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Correa wants Ecuador overhaul after referendum win

QUITO (Reuters) - President Rafael Correa said he wanted a radical overhaul of Ecuadorean politics after he overwhelmingly won a referendum that should enable him to wrest power from a Congress reviled as corrupt.

In this file photo, Ecuador's President Rafael Correa waves to people along the streets of Banos, April 13, 2007. Correa is expected to bloody the noses of the Andean state's political elite on Sunday by winning a referendum that could enable him to wrestle power from a reviled Congress. REUTERS/Guillermo Granja

With 19 percent of ballots counted, 83 percent of voters backed Correa’s call for an assembly to rewrite the constitution and strip powers from a Congress they see as tainted for appointing cronies to state firms and the courts.

“This assembly with broad powers could reform the legislative, judicial and even the executive branch,” Correa, a leftist and friend of Venezuelan President Hugo Chavez, said.

“Lets move ahead with this assembly to have a real representative democracy,” he said.

Popular for confronting political elites, Correa wants the new body to make lawmakers spend more time in their small constituencies and to weaken traditional parties that have been pivotal in ousting three presidents in the past decade.

Economists predict investors will welcome Correa’s win. It could defuse the political confrontation and push Ecuadorean bond prices higher on Monday because the president is expected to feel less pressure to implement radical policies such as slashing debt payments to maintain his approval ratings.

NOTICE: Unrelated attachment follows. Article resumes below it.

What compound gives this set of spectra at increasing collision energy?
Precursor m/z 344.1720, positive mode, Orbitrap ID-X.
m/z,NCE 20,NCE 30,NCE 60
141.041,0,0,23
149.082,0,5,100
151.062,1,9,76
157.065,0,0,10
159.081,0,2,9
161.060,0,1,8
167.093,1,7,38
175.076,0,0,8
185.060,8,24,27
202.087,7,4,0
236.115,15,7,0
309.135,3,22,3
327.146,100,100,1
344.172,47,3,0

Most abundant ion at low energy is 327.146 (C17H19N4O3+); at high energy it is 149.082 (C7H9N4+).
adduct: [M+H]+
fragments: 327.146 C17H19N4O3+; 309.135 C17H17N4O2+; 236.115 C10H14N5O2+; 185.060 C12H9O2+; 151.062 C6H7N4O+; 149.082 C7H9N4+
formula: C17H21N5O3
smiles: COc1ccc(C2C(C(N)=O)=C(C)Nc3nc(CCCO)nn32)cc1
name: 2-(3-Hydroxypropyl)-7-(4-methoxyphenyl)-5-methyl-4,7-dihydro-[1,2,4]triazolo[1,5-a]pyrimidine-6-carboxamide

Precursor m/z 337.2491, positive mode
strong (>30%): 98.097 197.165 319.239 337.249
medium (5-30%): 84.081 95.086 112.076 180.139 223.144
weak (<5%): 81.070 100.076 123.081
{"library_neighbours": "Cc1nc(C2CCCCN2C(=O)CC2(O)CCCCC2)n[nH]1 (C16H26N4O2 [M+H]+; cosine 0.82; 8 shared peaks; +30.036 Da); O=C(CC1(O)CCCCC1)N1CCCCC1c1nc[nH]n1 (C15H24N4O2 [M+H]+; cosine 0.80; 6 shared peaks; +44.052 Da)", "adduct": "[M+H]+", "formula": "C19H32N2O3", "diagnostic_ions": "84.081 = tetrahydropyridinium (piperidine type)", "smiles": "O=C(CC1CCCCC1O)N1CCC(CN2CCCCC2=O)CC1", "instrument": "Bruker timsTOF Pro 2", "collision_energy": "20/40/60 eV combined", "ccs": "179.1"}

But the opposition fears Correa could become too powerful, centralizing government around himself as Chavez has done in Venezuela.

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Still, Ecuador’s unstable political landscape could again change when another election is held to select 130 members for the assembly around September. Old foes of Correa such as former President Lucio Gutierrez could get a strong foothold.

“I will defeat him in the assembly,” he said on Ecuadorean television.

The referendum exposed political fault lines in the world’s largest banana exporter. More than half of Ecuador’s congressmen were fired last month after opposing Correa’s plans for the referendum.

The clear referendum win is expected to bolster Correa’s mandate and allow him to push ahead with initiatives such as ending the lease on a major U.S. military base, renegotiating oil deals and restructuring the national debt.

“Correa and the new constituent legislators (have) a very strong mandate for change and to go far and deep in terms of the scope for the reforms,” Alberto Ramos, a senior economist at Goldman Sachs, wrote in a research note from New York.